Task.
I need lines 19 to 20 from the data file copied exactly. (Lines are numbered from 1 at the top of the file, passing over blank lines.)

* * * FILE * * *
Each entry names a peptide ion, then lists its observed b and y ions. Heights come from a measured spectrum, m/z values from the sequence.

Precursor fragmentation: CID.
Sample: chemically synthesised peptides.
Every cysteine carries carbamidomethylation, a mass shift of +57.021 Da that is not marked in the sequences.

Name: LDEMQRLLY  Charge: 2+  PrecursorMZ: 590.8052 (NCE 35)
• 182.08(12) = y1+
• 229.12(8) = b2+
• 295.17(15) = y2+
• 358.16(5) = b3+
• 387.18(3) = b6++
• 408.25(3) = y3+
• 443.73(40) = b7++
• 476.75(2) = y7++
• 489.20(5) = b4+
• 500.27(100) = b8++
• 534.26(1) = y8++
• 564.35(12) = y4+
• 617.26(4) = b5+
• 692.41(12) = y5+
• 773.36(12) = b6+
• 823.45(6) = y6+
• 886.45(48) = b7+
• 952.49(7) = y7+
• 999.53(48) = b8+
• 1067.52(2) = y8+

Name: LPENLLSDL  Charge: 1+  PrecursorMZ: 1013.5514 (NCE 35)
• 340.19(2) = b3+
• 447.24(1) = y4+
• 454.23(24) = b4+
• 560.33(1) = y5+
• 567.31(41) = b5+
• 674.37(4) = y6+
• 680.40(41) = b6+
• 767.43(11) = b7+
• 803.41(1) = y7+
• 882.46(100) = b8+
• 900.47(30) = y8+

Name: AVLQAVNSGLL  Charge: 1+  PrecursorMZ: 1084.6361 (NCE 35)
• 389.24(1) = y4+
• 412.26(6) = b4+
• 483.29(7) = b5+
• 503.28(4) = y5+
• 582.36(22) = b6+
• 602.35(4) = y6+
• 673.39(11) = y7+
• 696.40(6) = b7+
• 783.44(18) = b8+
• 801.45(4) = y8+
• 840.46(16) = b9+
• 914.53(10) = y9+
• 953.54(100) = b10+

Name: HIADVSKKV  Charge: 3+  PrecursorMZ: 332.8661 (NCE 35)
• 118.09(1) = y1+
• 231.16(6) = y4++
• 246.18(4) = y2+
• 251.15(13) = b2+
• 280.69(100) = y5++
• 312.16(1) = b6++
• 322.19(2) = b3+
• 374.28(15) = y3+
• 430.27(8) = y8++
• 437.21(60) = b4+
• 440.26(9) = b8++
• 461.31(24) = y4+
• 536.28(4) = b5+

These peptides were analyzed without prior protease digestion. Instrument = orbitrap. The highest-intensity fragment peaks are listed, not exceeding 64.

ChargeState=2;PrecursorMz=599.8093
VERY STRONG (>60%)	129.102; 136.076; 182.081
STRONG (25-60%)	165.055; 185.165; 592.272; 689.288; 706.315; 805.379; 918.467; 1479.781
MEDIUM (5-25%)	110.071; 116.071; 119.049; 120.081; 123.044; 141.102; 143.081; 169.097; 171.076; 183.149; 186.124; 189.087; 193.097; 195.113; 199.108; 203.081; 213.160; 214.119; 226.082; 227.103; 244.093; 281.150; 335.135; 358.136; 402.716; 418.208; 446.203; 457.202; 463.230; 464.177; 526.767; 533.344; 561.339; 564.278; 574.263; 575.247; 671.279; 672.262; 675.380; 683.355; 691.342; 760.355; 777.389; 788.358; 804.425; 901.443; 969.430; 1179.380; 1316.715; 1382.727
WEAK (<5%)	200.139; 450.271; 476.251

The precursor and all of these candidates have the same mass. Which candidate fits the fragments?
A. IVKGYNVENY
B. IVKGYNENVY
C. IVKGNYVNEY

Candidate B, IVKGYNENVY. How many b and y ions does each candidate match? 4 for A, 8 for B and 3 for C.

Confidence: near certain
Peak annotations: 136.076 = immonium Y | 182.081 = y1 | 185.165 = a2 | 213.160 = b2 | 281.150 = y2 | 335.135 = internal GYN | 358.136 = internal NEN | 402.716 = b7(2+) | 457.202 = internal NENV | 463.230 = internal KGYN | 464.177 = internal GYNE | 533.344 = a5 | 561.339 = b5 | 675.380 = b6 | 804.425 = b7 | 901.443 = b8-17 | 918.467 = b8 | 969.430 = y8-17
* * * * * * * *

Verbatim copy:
• 692.41(12) = y5+
• 773.36(12) = b6+